To evaluate the potential clinical utility of serum biomarkers for first-trimester prediction of gestational diabetes mellitus (GDM).
Maternal serum concentrations of glycosylated (Sambucus nigra lectin–reactive) fibronectin, adiponectin, sex hormone–binding globulin, placental lactogen, and high-sensitivity C-reactive protein (CRP) were measured at 5–13 weeks of gestation in a case-control study of 90 pregnant women with subsequent development of GDM and in 92 control group participants. Ability to detect GDM was assessed using logistic regression modeling and receiver operating characteristic (ROC) curves. Classification performance and positive and negative predictive values were reported at specific thresholds. Glycosylated fibronectin variation across trimesters was evaluated using a serial-measures analysis of 35 nondiabetic control group participants.
First-trimester serum concentrations of glycosylated fibronectin, adiponectin, high-sensitivity CRP, and placental lactogen were significantly associated (P<.001) with GDM. After adjustment for maternal factors and other biomarkers, glycosylated fibronectin demonstrated an independent association with GDM (P<.001). Adiponectin, high-sensitivity CRP, and placental lactogen demonstrated modest classification performance compared with glycosylated fibronectin (respectively: area under the curve [AUC] 0.63; 95% confidence interval [CI] 0.53–0.71; AUC 0.68; 95% CI 0.60–0.76; and AUC 0.67, 95% CI 0.59–0.75; compared with AUC 0.91; 95% CI 0.87–0.96). Glycosylated fibronectin levels above a threshold of 120 mg/L correctly identified 57 GDM case group participants with a positive predictive value of 63% (95% CI 53–72%) and a negative predictive value of 95% (95% CI 94–95%) at a population prevalence of 12%. There was no association between sex hormone–binding globulin and GDM.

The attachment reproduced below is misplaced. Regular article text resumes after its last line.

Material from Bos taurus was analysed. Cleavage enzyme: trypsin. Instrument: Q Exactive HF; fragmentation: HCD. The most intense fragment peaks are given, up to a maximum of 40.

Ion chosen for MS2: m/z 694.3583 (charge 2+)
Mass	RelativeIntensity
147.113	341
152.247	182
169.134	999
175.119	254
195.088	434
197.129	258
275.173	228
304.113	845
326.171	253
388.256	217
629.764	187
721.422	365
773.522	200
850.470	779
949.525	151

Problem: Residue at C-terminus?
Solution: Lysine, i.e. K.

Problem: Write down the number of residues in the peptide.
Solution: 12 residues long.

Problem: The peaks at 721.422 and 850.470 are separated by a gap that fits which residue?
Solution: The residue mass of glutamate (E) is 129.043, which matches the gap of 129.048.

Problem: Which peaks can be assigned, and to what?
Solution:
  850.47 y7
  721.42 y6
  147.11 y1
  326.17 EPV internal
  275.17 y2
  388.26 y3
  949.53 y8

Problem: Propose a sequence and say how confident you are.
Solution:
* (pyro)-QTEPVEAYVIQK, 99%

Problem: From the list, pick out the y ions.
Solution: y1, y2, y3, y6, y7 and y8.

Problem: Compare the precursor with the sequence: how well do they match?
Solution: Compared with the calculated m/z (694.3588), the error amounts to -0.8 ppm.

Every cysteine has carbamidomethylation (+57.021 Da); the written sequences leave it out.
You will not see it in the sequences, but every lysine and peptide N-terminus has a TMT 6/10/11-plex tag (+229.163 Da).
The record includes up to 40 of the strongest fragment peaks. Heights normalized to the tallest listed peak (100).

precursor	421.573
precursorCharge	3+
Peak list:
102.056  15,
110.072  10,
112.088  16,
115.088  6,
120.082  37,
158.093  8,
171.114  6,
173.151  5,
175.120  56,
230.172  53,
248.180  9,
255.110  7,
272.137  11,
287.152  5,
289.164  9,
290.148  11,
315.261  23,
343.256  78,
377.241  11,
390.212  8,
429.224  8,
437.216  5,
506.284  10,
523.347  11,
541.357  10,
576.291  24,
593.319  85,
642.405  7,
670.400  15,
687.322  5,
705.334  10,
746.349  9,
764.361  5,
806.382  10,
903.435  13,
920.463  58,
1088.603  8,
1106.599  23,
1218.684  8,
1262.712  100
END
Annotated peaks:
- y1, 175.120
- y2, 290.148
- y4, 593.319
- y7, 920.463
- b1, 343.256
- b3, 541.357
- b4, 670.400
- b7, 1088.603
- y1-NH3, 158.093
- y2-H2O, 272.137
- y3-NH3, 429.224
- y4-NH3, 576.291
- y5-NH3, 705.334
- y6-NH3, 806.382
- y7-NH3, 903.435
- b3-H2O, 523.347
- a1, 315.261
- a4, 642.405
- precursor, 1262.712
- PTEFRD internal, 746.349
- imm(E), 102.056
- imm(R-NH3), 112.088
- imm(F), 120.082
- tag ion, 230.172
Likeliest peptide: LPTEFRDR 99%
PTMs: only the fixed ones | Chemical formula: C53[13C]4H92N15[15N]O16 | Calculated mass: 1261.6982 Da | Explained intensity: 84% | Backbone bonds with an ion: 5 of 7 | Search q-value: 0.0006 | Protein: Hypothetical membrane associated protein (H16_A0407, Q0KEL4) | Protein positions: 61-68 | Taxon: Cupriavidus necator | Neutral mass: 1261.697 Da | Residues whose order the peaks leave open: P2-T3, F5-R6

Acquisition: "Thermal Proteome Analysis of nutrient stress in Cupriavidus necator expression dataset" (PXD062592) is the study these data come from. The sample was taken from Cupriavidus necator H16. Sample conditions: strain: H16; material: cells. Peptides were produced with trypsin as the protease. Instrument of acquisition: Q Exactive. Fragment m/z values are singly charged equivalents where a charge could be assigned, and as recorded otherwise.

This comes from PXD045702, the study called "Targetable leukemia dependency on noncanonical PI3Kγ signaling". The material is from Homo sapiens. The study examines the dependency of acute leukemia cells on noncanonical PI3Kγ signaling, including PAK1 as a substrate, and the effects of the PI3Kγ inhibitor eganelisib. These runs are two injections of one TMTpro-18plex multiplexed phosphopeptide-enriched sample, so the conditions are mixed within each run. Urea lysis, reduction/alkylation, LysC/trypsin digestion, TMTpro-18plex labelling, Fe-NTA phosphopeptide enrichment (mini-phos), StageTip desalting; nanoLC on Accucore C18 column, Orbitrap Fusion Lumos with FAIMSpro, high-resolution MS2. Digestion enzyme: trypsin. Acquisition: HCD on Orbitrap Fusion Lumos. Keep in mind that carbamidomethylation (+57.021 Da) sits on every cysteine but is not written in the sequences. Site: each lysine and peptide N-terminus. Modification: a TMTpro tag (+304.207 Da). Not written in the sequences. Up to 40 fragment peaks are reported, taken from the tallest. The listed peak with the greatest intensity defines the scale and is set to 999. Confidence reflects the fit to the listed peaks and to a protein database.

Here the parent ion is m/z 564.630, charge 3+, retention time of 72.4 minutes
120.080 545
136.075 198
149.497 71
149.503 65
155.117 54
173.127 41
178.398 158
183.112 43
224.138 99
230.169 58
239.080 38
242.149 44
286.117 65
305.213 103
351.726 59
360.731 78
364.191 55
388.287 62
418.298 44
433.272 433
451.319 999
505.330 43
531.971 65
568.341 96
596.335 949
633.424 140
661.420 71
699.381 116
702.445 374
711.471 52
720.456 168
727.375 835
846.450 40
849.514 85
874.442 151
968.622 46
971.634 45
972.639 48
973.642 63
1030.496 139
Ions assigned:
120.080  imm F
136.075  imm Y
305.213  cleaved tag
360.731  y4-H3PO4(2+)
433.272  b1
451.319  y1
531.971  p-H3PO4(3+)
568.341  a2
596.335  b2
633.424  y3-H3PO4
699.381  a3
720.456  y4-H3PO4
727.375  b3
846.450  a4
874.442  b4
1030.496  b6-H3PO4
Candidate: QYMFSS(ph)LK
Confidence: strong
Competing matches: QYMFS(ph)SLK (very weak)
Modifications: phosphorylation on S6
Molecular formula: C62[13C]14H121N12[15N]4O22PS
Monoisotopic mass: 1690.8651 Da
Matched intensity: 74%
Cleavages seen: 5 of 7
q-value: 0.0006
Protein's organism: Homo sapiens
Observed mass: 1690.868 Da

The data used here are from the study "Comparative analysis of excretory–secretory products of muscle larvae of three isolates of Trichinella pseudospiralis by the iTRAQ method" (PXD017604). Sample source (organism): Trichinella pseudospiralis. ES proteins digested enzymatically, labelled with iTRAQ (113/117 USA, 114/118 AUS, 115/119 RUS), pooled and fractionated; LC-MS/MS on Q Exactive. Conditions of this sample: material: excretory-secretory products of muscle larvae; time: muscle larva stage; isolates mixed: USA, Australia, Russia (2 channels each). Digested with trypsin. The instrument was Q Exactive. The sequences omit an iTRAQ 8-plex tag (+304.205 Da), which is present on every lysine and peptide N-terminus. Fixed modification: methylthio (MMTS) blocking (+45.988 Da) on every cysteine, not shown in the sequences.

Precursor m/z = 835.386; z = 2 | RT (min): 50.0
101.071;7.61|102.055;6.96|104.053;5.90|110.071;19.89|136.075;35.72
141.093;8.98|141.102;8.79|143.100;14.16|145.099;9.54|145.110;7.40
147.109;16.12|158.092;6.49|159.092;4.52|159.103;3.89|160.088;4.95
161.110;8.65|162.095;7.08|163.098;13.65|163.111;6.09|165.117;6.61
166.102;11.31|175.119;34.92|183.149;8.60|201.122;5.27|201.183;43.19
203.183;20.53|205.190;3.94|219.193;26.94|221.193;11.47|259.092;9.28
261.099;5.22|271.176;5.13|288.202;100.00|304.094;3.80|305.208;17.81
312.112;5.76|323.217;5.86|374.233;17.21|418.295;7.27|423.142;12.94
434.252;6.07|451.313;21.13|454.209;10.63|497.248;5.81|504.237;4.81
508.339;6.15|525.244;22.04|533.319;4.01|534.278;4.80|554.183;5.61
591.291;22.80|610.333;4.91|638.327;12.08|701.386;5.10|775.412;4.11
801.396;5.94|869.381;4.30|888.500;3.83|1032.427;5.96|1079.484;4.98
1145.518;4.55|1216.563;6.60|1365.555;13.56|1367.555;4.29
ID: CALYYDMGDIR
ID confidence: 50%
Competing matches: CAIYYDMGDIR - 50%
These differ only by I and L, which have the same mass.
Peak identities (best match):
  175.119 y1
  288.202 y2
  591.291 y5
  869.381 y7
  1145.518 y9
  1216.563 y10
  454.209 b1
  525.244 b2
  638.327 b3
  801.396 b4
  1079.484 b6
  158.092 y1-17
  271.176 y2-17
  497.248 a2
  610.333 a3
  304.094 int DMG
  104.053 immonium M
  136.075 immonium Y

First-trimester glycosylated fibronectin is a potential pregnancy-specific biomarker for early identification of women at risk for GDM.
Elevated levels of glycosylated fibronectin in first-trimester maternal serum are associated with subsequent gestational diabetes as determined by oral glucose tolerance test.
Departments of Obstetrics and Gynecology, Oregon Health and Science University, Portland, Oregon, and the University of Washington, Seattle, Washington; the Department of Obstetrics and Gynecology, Kuopio University Hospital, and the University of Eastern Finland, Kuopio, Finland; Nizam's Institute of Medical Sciences, Hyderabad, India; and DiabetOmics, Beaverton, Oregon.
Corresponding author: Srinivasa R. Nagalla, MD, DiabetOmics, Inc. 20,000 NW Walker Rd. Beaverton, OR 97006; e-mail: firstname.lastname@example.org.
Financial Disclosure Caryn K. Snyder and Srinivasa R. Nagalla are employees of DiabetOmics. Michael G. Gravett and Charles T. Roberts Jr are consultants for DiabetOmics. Paturi V. Rao, Charles T. Roberts, and Srinivasa R. Nagalla are shareholders in DiabetOmics. The other authors did not report any potential conflicts of interest.
Presented in part at the 72nd Annual American Diabetes Association Scientific Sessions, June 8–12, 2012, Philadelphia, Pennsylvania.
Funded by DiabetOmics, Inc.
The authors thank John A. Michaels for expert technical assistance.